School

Invite School

School teachers will be the integral part of Music Mantra Institute. Teachers will that exists for the purpose of promoting volunteerism, community service outreaches and training environment. Our program offers an exciting opportunity to learn music which will be fun-filled and enjoyable. We want schools to involve with us. We would focus on promoting Music in every schools and the school student can get involve  with our Institute. Through local outreaches, we connect the youth through music, learning and by working together.
 

Why  are we  Inviting student to Join Music Class?

Language Development
When you look at children aged between two to nine, one of the breakthroughs in that area is music’s benefit for language development. According to the Children’s Music Workshop, the effect of music education on language development can be seen in the brain. Recent studies have clearly indicated that musical training physically develops the part of the left side of the brain known to be involved with processing language and can actually wire the brain in specific ways.
Making music involves more than the voice or fingers playing an instrument. A child learning about music has to tap into multiple skill sets, often simultaneously. 
 
Increased IQ
A study by E. Glenn Schellenberg at the University of Toronto at Mississauga, as published in a 2004 issue of Psychological Science, found a small increase in the IQ’s of six-year-old who were given weekly voice and piano lessons. Schellenberg provided nine months of piano and voice lessons to a dozen six-year-olds, drama lessons (to see if exposure to arts in general versus just music had an effect) to a second group of six-year-old and no lessons to a third group. The children’s IQs were tested before entering the first grade, then again before entering the second grade.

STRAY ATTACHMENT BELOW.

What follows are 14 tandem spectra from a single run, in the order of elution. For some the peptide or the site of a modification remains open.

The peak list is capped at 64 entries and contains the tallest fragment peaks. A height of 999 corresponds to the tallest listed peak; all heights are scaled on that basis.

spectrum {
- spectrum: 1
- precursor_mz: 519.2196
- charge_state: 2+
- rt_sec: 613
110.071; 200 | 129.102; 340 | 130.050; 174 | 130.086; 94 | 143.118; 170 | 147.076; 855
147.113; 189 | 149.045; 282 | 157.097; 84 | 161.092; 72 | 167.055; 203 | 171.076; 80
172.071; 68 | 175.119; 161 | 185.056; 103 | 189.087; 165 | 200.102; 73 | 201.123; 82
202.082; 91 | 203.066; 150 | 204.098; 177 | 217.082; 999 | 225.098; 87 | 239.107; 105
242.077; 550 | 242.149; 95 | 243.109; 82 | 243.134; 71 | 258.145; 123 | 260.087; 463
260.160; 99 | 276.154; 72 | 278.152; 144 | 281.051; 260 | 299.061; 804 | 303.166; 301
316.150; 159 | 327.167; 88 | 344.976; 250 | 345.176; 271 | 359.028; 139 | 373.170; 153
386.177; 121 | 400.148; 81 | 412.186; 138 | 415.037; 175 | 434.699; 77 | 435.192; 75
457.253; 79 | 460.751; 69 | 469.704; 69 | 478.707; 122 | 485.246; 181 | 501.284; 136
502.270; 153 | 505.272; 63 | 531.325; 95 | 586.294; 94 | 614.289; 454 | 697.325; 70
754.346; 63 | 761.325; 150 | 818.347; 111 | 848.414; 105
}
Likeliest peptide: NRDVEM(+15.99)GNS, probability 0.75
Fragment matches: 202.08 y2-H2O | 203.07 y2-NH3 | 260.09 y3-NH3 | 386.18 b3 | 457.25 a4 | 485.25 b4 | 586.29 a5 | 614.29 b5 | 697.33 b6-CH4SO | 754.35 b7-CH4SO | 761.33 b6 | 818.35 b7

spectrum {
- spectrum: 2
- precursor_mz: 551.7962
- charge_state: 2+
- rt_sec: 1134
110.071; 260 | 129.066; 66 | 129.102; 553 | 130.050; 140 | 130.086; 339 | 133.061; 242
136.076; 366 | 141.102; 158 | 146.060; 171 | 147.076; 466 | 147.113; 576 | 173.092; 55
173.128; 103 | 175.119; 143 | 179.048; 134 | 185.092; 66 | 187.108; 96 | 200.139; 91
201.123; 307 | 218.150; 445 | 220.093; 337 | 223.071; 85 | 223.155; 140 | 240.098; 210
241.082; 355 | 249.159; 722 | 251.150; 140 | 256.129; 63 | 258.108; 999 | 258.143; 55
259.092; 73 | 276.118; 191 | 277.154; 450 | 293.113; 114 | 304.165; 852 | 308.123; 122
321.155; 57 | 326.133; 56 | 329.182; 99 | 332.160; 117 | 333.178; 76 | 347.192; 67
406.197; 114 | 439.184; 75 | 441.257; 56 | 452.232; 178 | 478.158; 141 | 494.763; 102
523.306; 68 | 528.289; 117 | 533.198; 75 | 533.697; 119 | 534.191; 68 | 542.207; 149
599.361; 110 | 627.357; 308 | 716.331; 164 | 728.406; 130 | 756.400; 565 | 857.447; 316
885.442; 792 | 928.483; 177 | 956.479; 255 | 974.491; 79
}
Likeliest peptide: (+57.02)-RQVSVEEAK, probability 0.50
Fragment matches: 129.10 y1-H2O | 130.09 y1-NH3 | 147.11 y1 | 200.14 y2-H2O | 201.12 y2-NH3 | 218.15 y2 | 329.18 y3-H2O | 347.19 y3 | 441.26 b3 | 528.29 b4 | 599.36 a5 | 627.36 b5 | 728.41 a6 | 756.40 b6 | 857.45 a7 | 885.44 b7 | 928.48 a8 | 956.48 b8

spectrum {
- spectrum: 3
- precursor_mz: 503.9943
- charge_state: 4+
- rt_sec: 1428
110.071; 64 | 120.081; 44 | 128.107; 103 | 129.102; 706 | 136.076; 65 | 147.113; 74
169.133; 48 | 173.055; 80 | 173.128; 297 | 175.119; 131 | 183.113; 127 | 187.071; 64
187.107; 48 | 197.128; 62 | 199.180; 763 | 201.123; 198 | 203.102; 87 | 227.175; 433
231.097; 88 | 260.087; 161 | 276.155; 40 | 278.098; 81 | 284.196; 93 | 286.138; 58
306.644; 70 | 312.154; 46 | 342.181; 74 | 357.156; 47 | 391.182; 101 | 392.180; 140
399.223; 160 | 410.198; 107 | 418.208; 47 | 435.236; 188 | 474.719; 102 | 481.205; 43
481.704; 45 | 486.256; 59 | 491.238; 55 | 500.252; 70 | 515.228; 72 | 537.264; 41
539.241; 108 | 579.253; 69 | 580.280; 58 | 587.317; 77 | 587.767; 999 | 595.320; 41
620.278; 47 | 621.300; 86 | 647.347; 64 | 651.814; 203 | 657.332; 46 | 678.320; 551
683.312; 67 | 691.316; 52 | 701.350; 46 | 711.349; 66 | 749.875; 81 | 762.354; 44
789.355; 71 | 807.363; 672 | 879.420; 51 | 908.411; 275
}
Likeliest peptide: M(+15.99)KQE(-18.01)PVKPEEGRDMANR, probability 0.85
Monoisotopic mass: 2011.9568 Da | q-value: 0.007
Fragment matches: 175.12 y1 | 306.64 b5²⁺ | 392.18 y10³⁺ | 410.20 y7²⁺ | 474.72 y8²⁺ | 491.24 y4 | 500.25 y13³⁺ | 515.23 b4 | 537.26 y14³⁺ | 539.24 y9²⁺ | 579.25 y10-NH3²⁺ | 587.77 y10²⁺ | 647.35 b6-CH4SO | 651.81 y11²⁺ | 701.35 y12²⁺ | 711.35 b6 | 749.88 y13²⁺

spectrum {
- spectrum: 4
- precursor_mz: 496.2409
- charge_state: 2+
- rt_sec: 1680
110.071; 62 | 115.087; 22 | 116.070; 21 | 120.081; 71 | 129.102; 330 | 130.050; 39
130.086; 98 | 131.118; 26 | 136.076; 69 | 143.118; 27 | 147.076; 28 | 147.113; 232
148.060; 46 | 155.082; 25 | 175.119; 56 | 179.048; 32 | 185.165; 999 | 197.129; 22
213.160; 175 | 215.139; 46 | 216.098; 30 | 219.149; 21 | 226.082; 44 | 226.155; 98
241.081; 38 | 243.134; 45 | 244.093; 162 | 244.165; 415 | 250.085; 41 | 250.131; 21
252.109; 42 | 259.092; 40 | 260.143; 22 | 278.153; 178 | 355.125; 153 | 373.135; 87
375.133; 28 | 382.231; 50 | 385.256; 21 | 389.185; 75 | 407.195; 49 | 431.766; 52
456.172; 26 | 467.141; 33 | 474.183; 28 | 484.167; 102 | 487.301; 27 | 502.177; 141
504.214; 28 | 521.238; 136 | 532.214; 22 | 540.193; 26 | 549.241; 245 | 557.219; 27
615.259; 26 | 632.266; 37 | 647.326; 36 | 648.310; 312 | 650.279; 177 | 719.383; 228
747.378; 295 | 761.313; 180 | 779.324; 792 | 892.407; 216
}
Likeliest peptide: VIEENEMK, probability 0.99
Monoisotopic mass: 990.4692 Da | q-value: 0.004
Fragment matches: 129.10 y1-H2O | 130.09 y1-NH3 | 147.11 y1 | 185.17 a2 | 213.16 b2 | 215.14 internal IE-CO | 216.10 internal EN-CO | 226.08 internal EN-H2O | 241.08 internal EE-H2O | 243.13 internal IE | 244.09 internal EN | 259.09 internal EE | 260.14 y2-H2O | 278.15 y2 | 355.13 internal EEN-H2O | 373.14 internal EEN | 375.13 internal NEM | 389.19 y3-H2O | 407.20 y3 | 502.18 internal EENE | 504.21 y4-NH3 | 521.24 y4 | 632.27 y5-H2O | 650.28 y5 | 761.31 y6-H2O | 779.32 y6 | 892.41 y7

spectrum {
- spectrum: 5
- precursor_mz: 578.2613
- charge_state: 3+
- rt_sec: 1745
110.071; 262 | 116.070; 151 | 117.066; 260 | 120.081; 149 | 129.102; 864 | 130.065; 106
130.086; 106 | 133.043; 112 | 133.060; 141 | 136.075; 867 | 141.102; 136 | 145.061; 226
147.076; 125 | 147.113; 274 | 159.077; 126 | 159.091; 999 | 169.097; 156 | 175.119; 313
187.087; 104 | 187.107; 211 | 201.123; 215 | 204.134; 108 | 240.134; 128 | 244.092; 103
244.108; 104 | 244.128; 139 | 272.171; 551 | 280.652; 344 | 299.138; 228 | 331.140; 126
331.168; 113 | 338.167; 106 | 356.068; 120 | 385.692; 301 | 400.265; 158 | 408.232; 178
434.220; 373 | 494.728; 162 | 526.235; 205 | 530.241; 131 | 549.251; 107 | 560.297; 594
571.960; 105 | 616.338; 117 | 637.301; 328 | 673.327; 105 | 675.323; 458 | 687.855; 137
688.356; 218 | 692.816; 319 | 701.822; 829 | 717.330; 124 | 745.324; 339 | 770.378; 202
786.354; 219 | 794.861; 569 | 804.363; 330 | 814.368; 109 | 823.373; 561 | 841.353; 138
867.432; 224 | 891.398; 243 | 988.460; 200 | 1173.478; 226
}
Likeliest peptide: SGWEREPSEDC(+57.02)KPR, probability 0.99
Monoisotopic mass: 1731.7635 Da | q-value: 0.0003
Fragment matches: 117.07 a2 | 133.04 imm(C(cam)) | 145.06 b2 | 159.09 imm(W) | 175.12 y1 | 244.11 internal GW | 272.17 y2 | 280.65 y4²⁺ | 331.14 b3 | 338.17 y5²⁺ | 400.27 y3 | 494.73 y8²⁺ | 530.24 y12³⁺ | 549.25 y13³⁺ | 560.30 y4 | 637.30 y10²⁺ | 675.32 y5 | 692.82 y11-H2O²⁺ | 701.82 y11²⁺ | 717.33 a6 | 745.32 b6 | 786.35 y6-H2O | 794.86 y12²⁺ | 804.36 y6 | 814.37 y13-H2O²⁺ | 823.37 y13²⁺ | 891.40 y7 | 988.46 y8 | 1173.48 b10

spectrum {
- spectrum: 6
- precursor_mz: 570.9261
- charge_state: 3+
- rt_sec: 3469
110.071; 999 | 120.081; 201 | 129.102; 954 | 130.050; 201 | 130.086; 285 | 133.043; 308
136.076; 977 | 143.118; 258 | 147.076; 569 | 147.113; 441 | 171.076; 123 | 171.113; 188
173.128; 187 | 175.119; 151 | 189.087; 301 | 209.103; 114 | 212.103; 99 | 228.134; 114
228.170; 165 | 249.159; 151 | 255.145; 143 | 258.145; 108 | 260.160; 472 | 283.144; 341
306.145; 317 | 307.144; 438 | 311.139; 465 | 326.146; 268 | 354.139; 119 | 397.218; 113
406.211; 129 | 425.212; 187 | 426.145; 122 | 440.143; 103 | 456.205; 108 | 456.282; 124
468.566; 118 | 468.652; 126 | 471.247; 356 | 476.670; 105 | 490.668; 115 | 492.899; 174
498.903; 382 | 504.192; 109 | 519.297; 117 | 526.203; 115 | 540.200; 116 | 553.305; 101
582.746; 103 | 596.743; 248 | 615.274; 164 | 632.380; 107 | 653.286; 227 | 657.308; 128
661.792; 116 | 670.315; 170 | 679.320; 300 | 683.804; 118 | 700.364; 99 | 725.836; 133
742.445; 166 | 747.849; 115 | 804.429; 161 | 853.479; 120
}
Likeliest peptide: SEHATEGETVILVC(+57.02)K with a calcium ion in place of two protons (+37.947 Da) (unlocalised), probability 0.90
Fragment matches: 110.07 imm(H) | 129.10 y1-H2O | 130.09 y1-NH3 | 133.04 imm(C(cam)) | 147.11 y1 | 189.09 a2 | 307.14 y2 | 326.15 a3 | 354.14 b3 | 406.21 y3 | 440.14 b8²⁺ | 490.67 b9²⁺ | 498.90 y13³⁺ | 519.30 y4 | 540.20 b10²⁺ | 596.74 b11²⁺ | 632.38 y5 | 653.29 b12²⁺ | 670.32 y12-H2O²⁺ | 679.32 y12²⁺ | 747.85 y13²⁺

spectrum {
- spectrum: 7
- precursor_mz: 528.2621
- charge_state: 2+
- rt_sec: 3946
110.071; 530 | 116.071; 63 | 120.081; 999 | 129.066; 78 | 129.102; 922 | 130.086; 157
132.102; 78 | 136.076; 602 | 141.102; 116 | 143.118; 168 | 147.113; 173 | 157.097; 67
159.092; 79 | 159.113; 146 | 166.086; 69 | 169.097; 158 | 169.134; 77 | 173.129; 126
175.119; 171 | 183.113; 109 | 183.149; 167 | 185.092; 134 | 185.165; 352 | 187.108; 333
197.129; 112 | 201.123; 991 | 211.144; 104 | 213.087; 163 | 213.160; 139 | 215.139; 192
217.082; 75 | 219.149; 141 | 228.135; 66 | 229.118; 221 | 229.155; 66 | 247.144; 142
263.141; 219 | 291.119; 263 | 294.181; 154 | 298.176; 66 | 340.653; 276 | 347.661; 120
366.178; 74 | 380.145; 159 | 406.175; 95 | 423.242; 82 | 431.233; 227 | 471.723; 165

Surprisingly, the children who were given music lessons over the school year tested on average three IQ points higher than the other groups
 
More Than Just Music
Research has found that learning music facilitates learning other subjects and enhances skills that children inevitably use in other areas. A music-rich experience for children of singing, listening and moving is really bringing a very serious benefit to children as they progress into more formal education.
 
The Brain Works Harder
Research indicates the brain of a musician, even a young one, works differently than that of a non-musician. “There’s some good neuroscience research that children involved in music have larger growth of neural activity than people not in music training. When you’re a musician and you’re playing an instrument, you have to be using more of your brain” says Dr. Eric Rasmussen, chair of the Early Childhood Music Department at the Peabody Preparatory of The Johns Hopkins University, where he teaches a specialised music curriculum for children aged two months to nine years.
 
Not Just for Listening
Before you pick the songs, keep in mind that your child benefits from doing more than just listening. To get the full benefits of music, children need to sing, clap and dance along with the tunes. Singing and moving to music tells the brain to make meaning of it. 
What’s the Right Age to Begin Music Lessons?
To better understand this, it’s important to look at the underlying reasons a parent might want their child to take music lessons………….
 
What’s the Right Age to Begin Music Lessons?
To better understand this, it’s important to look at the  reasons a parent might want their child to take music lessons. Once the child is around age three, it may be time for more formalized ‘lessons’. Again, the goal is not to learn music but to further develop skills like identifying a beat in music, identifying melody, or identifying instruments. These parent-child lessons might be any number of preschool classes run by private individuals, universities, or community centers. To decide whether or not a class is suitable for your child, make sure your goals and expectations coincide with the teacher’s.